When you think “rail car,” chances are your mind’s eye pictures a boxcar. Featured in books, movies and television, boxcars may be one of the most iconic pieces of railroad equipment and are certainly the most recognizable. Perhaps that’s because boxcars are one of the oldest rail car types, appearing first in the 1830s. For over a century, boxcars were used to ship most non-bulk freight (even cars!). That changed in the 1960s, when more specialized cars came on the market that catered better to specific types of freight. Even so, boxcars continue to play an important role in shipping all sorts of freight, from paper to canned goods to appliances.
What Can You Ship in a Boxcar?
Boxcars are very versatile and can carry most kinds of freight. Because they are enclosed, boxcars are used to carry loads that require protection from the weather. Common products shipped in boxcars include:
- Forest products
- Automotive parts
- Rolled paper
- Building materials
- Palletized goods
- Food products
- Canned goods
- Bagged flour
- Bagged agricultural products
- Consumer products
- Metal products
- Manufactured goods
Adding to their versatility, boxcars can be insulated, refrigerated and cushioned to protect contents of all types from damage or temperature extremes during transit.
What Does a Boxcar Look Like?
Boxcars look…a lot like a box (thus their name). A typical boxcar is rectangular in shape, is completely enclosed, and has sliding doors or plug doors on the sides.
How Big Is a Boxcar?
Boxcars can range in size, but typically their interior lengths are between 50 feet and 60 feet long with a minimum width of 9 feet inside.
What Are the Different Boxcar Types?
- 50 Foot Plain Boxcar — 50 foot plain boxcars carry goods like paper, lumber, packaged goods and beverages. The outside of these boxcars is between 55 and 60 feet long; inside, their interior length averages 50 feet and they have a cubic capacity ranging from 4,950 to 7,300 cubic feet. They can carry loads ranging between 146,000 to 215,500 lbs.
- 60 Foot Plain Boxcar — 60 foot plain boxcars carry goods like coil products, paper, lumber, packaged goods and beverages. The outside of these boxcars is between 66 and 69 feet long; inside, their interior length averages 60 feet and they have a cubic capacity ranging from 5,830 to 7,633 cubic feet. They can carry loads ranging between 165,000 to 206,500 lbs.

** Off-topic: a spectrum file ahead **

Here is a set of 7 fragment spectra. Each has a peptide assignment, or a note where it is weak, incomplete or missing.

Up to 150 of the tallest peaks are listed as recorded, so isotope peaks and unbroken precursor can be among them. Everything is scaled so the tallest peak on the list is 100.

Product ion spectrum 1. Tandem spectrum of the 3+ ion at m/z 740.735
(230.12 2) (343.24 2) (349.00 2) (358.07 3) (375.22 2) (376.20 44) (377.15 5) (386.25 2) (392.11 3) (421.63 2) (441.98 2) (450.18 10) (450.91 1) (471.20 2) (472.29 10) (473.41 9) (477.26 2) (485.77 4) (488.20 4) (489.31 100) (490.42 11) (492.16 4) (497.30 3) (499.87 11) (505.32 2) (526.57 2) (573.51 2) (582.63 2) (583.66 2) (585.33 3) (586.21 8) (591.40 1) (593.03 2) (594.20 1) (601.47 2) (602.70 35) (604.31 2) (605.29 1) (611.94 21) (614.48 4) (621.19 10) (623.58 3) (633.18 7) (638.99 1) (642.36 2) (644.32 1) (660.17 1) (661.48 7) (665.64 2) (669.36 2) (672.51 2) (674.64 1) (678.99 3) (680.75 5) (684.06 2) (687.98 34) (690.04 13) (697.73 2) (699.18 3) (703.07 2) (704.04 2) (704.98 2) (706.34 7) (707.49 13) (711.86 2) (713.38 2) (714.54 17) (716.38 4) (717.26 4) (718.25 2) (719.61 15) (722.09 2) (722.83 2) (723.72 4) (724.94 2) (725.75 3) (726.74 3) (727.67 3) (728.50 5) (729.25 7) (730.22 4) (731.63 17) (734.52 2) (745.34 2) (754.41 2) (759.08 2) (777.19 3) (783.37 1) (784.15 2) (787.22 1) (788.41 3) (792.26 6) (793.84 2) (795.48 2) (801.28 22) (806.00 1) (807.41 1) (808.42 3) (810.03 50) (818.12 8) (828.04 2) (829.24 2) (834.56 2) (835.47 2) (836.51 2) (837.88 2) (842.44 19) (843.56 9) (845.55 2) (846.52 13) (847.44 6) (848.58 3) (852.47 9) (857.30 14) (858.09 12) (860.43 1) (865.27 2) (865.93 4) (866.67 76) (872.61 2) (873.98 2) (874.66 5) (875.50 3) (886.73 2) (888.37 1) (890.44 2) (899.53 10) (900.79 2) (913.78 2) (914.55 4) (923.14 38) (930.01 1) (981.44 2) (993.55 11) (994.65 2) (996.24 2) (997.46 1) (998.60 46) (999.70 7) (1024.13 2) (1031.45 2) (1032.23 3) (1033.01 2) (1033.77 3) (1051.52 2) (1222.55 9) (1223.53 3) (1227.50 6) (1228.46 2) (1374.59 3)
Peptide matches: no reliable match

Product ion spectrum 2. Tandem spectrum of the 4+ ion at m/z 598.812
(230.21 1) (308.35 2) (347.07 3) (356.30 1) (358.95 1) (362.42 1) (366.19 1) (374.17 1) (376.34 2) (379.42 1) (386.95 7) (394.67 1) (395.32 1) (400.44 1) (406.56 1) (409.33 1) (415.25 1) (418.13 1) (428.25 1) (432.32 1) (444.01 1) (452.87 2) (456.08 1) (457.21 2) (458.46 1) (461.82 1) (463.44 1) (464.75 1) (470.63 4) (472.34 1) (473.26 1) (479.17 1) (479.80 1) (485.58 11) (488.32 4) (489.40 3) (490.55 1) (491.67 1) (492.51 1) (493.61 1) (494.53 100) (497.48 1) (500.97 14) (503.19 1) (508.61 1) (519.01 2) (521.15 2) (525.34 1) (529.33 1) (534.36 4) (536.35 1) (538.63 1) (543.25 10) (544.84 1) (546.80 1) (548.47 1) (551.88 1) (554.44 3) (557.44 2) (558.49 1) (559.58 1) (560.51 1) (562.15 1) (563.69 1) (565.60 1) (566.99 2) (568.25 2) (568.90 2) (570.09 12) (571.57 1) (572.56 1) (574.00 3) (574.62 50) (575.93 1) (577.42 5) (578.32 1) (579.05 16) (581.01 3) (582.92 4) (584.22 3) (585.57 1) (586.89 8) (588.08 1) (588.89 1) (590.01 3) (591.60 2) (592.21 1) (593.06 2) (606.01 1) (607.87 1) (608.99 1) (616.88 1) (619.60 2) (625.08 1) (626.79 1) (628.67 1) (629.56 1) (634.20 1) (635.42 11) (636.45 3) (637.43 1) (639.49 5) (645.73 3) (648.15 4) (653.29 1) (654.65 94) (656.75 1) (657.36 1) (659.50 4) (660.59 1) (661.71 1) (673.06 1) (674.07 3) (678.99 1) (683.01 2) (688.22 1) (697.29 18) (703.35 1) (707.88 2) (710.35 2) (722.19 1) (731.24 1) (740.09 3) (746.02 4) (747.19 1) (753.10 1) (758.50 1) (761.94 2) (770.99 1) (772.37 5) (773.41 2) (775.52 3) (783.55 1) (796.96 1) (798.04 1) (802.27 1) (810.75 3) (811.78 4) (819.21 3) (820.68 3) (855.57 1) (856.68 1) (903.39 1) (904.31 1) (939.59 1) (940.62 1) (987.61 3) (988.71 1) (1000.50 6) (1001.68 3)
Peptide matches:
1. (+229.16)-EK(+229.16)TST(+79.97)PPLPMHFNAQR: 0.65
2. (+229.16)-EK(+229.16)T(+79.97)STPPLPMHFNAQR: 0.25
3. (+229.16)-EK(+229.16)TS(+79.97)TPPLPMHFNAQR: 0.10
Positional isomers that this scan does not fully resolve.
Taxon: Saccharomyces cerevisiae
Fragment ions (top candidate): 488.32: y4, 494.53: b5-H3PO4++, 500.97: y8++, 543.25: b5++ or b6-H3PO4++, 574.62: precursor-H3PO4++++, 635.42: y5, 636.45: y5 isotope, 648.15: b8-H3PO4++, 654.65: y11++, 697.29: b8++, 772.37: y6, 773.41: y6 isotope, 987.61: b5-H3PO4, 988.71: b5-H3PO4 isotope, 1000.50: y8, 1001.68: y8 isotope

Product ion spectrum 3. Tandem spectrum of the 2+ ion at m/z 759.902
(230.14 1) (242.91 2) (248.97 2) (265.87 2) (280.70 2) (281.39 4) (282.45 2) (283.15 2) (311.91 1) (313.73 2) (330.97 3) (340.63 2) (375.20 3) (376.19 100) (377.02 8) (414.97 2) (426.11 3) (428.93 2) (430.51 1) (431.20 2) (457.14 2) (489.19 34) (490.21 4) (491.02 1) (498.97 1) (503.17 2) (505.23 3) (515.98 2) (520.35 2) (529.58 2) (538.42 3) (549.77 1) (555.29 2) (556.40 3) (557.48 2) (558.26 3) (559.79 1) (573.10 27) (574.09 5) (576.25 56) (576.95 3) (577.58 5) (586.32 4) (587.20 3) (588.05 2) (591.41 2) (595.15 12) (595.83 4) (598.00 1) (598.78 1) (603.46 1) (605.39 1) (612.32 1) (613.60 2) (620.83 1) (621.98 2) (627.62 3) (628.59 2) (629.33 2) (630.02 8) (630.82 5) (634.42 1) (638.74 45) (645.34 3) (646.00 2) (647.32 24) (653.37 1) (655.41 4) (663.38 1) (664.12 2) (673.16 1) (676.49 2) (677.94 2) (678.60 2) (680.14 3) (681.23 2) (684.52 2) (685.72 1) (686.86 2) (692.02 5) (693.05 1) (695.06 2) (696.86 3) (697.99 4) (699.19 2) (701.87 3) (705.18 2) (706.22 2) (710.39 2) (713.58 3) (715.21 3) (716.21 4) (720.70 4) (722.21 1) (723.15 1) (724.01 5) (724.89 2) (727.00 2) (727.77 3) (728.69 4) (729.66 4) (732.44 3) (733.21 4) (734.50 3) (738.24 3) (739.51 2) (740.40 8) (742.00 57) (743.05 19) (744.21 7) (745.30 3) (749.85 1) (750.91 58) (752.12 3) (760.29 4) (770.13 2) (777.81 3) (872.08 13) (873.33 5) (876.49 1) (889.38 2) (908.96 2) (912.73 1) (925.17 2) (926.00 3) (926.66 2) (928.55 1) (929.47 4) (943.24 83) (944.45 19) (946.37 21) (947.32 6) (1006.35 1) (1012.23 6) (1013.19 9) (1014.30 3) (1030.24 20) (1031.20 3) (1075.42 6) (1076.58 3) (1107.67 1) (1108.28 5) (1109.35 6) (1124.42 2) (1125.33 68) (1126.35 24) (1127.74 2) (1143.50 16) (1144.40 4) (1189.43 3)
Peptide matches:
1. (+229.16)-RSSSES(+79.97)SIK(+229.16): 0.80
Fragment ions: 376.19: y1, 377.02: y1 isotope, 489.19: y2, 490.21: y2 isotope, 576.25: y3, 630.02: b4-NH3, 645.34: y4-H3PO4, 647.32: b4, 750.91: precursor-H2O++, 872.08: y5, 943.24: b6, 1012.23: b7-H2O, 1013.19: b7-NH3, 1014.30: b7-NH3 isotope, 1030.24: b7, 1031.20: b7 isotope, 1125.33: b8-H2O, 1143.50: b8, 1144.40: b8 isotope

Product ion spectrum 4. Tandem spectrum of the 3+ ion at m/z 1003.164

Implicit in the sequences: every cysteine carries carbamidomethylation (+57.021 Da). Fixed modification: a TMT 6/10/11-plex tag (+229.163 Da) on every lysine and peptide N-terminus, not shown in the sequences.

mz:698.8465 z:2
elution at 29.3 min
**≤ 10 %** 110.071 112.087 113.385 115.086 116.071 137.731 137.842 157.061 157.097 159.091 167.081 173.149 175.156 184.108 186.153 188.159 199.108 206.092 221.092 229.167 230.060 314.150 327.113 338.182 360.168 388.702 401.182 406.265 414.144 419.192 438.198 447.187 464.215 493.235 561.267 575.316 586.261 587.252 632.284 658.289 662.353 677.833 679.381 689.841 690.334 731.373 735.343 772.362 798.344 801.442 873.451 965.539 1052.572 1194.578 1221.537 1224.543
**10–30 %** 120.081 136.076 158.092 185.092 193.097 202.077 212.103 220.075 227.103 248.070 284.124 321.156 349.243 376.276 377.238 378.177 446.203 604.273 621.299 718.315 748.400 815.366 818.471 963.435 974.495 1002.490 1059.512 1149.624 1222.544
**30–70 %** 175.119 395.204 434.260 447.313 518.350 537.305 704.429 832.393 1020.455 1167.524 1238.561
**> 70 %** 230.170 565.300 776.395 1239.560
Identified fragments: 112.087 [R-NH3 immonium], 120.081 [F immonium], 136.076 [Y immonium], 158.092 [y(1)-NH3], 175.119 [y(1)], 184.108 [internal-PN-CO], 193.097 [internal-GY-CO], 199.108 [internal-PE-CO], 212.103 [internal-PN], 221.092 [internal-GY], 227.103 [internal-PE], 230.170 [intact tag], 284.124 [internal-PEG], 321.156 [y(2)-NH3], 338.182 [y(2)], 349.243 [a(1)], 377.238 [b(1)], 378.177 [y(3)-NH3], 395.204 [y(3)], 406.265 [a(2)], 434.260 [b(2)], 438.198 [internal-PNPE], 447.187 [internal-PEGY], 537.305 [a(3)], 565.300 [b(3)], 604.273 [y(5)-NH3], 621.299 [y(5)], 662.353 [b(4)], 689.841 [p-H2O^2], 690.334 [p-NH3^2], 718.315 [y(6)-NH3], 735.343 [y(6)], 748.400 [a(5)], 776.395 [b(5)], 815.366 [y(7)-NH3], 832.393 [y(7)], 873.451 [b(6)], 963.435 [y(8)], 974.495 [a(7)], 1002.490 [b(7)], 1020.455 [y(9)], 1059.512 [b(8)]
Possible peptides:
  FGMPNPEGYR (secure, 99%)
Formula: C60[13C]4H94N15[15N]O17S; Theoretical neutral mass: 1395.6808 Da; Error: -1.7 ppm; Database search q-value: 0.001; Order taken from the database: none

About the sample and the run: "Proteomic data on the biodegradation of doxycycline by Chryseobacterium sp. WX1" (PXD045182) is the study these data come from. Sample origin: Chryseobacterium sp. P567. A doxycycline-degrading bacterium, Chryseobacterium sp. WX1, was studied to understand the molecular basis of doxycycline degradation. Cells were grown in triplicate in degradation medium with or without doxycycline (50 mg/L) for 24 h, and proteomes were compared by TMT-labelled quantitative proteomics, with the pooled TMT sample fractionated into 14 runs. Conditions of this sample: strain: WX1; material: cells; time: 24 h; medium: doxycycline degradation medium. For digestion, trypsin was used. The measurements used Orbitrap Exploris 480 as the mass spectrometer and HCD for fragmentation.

- Insulated Boxcar — Insulated boxcars carry canned goods, packaged goods and beverages. The outside of these boxcars is between 57 and 71 feet long; inside, they have a cubic capacity ranging from 4,700 to 6,560 cubic feet. They can carry loads ranging between 133,400 to 200,000 lbs.
- Refrigerated Boxcar — Refrigerated boxcars are heavily insulated and are equipped with cooling units that keep fresh, frozen and perishable goods at optimal temperatures during transit. Boxcars used for refrigerated shipments are also referred to as “reefers.” They range in interior lengths of 64 and 72 feet.
What Are the Different Boxcar Door Types?
Boxcars come in two door types, the plug door and the sliding (corrugated) door, and can have one or two doors per side, resulting in four options:
- Single Plug
- Single Slider
- Double Plug
- Double Slider
Single doors vs. double doors: Single doors have a width of 10' or 12' for and double doors are 16' wide.
Sliding doors: The sliding door system keeps both the weather and direct sunlight out. It slides using two rollers in a door track and can be opened or closed by pulling on the door handles.
Plug doors: The plug door system closes with a final inward movement (similar to most van sliding doors) that seals the door flush with the interior of the boxcar. This provides a much better seal than the sliding door boxcar. A rotating lever on the door activates a gear system to "plug" and "unplug" the door.
How Is a Boxcar Loaded and Unloaded?
Originally, boxcars were loaded and unloaded by hand. More recently, they are unloaded by forklifts or other mechanical devices to make loading and unloading safer and faster.
With traditional boxcars, products are loaded and unloaded through the sliding or plug doors on the side of the rail car. These doors are located in the center or middle of the box cars.
Why Are Boxcars Called “Boxcars”?
Boxcars are named for their shape, which resembles a box.
Boxcar Fun Facts
- Originally, boxcars were made of wood, which was sturdy but made them a fire hazard and shortened their useful life. For that reason, in the late 1960s, wooden boxcars were outlawed and slowly removed from railroad fleets. The new cars had steel frames, which made them fire resistance and also made it possible to construct longer cars that could carry more product. These cars have much longer lifespans, typically lasting 50 years.
- Boxcars were used for bulk commodities like coal until open-top hoppers and covered hoppers came on the market, making it easier to load and unload bulk products.
- Boxcars were used to ship automobiles until the advent of autoracks in the 1960s, which carried more cars in the same amount of space and were easier to load and unload.
To learn more about boxcars or shipping paper, canned goods, bagged agricultural products, lumber, packaged goods or just about anything else by rail, get in touch.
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- Quiz: Can Your Product Ship by Rail?